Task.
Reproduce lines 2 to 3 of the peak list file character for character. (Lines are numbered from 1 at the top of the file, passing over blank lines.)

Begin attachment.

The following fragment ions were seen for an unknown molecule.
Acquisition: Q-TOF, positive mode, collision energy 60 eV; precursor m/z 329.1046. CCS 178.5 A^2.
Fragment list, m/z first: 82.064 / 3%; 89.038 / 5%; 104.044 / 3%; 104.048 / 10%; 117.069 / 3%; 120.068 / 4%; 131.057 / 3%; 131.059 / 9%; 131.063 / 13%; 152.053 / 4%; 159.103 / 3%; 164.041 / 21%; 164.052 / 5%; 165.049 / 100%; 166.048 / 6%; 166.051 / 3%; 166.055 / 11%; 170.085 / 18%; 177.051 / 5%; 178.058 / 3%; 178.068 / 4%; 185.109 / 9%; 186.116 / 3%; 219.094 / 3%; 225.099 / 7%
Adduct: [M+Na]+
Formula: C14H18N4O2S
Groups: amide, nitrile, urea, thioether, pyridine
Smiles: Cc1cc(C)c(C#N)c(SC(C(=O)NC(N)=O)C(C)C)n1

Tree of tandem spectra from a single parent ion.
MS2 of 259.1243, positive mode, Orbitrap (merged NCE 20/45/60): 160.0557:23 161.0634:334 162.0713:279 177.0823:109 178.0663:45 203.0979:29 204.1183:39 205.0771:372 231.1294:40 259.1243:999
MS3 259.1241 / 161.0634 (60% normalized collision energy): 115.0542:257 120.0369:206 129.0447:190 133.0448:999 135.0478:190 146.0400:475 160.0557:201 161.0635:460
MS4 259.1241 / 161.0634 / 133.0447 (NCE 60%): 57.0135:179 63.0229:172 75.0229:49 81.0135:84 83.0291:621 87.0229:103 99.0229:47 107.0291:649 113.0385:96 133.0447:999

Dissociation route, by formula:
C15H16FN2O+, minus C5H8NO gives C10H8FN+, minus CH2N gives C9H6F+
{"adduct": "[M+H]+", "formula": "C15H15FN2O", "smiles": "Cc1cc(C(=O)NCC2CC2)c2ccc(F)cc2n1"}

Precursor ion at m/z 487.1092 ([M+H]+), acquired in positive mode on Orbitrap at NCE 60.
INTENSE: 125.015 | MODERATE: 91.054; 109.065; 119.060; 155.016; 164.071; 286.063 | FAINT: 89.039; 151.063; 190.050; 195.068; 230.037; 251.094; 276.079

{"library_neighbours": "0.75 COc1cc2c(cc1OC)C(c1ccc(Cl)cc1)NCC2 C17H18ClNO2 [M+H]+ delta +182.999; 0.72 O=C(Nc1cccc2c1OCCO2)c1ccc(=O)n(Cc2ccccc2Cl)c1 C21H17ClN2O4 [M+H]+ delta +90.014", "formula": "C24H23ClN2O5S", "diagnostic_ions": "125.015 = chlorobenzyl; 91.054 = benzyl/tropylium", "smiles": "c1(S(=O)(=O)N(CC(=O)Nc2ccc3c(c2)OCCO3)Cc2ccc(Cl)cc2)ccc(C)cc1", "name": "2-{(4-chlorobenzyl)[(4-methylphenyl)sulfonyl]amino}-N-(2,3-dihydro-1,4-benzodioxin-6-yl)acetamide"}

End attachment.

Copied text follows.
Acquisition: Q-TOF, positive mode, collision energy 60 eV; precursor m/z 329.1046. CCS 178.5 A^2.
Fragment list, m/z first: 82.064 / 3%; 89.038 / 5%; 104.044 / 3%; 104.048 / 10%; 117.069 / 3%; 120.068 / 4%; 131.057 / 3%; 131.059 / 9%; 131.063 / 13%; 152.053 / 4%; 159.103 / 3%; 164.041 / 21%; 164.052 / 5%; 165.049 / 100%; 166.048 / 6%; 166.051 / 3%; 166.055 / 11%; 170.085 / 18%; 177.051 / 5%; 178.058 / 3%; 178.068 / 4%; 185.109 / 9%; 186.116 / 3%; 219.094 / 3%; 225.099 / 7%